Written Portraits – collection of written portraits inspired by people living with cancer at Maggie’s West and staff working in cancer care at Charing Cross Hospital. Funded by The Wellcome Trust.
Click on this link to read the book.
Click on this link to donate to Maggie’s – on the centre dropdown choose ‘Maggie’s West London’ then the donations will come straight to the centre.
Come Into The Garden – shortly after her 80th birthday my mother had a series of mini strokes which brought on vascular dementia. At the same time my father was diagnosed with Non Hodgkin’s Lymphoma. It was a time of anger and confusion, tears and loss, but also of love, grace and absurdly funny moments. The poems, written over two years, chronicle my journey with them through that time and the clearing of the old family house in Birmingham.
Published by Lulu Press, available in London libraries Reading Well Books on Dementia collection. Buy a signed copy directly from the author (£10 incl P+P) by contacting disherlock1[at]gmail[dot]com.
Performed reading with Di, Linda Marlowe and John Constable and cellist Elinor Gow with specially-commissioned cello accompaniment by Lucas Garner for BBC Philharmonic.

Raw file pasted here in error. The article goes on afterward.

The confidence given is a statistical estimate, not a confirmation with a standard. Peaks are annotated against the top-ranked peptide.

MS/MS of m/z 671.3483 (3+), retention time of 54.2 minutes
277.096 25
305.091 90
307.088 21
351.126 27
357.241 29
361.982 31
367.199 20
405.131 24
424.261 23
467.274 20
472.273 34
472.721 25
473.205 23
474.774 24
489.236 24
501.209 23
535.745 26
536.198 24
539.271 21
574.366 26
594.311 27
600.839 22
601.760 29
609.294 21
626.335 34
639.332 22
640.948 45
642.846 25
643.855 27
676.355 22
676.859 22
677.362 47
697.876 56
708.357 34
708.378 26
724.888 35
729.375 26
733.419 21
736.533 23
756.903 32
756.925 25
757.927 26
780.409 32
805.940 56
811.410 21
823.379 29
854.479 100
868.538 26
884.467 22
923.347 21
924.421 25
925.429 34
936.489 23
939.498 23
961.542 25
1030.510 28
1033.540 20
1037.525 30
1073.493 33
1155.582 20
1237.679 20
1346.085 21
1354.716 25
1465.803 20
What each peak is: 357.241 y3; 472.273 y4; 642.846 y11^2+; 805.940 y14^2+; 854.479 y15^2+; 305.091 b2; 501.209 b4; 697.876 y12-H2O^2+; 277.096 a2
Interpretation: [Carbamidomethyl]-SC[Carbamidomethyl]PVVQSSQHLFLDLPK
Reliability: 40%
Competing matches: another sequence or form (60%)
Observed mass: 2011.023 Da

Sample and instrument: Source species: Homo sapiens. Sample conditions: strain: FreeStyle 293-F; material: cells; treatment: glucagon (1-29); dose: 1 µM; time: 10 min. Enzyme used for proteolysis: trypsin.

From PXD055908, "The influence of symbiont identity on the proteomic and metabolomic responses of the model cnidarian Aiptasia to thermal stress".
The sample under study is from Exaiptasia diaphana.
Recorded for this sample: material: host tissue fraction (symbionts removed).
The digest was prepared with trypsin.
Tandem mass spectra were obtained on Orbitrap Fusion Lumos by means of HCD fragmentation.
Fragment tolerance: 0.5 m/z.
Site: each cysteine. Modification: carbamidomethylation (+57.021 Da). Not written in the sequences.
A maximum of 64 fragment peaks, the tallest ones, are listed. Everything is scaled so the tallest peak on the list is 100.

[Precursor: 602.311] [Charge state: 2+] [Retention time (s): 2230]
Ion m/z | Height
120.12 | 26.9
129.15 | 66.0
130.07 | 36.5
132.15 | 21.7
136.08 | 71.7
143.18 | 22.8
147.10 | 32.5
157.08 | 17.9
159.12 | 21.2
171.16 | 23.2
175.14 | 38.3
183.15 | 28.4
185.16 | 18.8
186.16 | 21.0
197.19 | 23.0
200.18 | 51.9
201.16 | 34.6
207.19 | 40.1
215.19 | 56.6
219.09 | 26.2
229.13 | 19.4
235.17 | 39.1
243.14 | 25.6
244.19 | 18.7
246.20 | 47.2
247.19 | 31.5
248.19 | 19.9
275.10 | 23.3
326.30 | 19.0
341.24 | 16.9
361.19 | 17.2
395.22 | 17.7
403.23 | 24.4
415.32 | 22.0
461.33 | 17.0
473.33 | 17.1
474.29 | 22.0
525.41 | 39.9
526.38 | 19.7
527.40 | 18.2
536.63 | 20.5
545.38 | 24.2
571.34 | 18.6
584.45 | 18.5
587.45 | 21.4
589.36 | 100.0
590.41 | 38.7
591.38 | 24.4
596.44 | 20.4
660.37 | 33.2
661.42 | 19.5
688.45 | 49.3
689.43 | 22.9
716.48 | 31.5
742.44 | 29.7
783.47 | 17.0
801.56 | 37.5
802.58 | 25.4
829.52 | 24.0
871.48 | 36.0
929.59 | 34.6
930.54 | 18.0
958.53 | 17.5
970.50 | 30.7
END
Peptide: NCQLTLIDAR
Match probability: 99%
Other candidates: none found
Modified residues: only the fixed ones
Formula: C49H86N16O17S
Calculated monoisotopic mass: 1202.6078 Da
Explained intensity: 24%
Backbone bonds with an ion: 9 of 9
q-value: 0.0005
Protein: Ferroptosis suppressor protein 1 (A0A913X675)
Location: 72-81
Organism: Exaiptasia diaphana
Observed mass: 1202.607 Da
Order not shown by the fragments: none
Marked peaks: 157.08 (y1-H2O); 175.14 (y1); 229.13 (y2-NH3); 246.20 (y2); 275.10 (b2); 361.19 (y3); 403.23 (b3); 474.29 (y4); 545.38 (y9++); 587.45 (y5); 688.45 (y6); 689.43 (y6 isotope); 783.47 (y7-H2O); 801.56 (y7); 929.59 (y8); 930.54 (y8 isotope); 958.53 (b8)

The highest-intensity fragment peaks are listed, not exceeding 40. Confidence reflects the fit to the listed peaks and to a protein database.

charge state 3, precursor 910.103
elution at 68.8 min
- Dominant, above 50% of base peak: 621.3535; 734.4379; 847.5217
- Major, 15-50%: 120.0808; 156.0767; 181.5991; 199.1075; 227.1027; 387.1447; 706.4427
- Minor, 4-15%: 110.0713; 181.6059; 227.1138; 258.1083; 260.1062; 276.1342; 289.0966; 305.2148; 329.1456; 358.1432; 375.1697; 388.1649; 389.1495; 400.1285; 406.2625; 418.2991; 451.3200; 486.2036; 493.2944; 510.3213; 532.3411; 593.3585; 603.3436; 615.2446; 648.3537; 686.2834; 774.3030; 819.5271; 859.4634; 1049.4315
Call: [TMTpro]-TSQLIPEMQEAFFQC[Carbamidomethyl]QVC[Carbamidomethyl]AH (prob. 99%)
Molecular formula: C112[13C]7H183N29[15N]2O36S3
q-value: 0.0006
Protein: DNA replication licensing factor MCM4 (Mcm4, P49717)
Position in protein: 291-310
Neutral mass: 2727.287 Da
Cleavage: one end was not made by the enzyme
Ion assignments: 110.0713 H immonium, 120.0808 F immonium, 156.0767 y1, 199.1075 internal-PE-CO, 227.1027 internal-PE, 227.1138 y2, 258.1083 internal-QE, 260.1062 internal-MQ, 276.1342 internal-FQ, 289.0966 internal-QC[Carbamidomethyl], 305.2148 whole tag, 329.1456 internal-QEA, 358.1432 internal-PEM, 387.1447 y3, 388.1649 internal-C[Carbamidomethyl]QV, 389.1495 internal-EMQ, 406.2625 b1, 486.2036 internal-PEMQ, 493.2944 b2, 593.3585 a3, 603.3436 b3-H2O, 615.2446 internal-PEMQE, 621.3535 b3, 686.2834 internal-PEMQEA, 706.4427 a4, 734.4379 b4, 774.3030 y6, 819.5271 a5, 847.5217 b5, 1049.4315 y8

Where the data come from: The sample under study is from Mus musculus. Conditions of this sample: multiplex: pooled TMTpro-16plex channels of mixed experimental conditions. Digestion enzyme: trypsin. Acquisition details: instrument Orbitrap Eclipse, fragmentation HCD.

‘This is an extraordinary poem telling the story of an ordinary family from Birmingham…It is a love story of such beauty and depth it takes the breath away and teaches us everything there is to know about family life and family love.’
Nell Dunn, playwright & author.
‘Bad things don’t necessarily make good poetry but when I read them, with joyful recognition. Even as a grown up being orphaned is a journey. Recommended.’
Anna Raeburn, broadcaster & journalist (Capital Radio, LBC, BBC R4)
‘The combination of poetry and everyday speech is very powerful and moving’
Cicely Herbert, poet, founder member of ‘Poems on the Underground’.
‘The poet describes the sudden and devastating effects of the onset of unexpected illness, the confusion that besets a family in these circumstances, and the humiliation brought on by physical decay.
‘Towards the end
The hands that hammered sheet metal,
Wove the air with the delicacy
Of Japanese fans
Fluttering around the beaker
He could not get a grip of.
The humiliation of juice spilled,
What is particularly interesting about this book is the poet’s final observation that you can get ‘stuck’ in grief or, with time, you ‘move on’; either way, the grief doesn’t just go away’.
Lorna Swain in ‘Therapy Today’
The Memory Poems – poems inspired by people living with early stage Alzheimer’s, commissioned by Westminster Arts.
Out There – flash fiction. Silhouette Press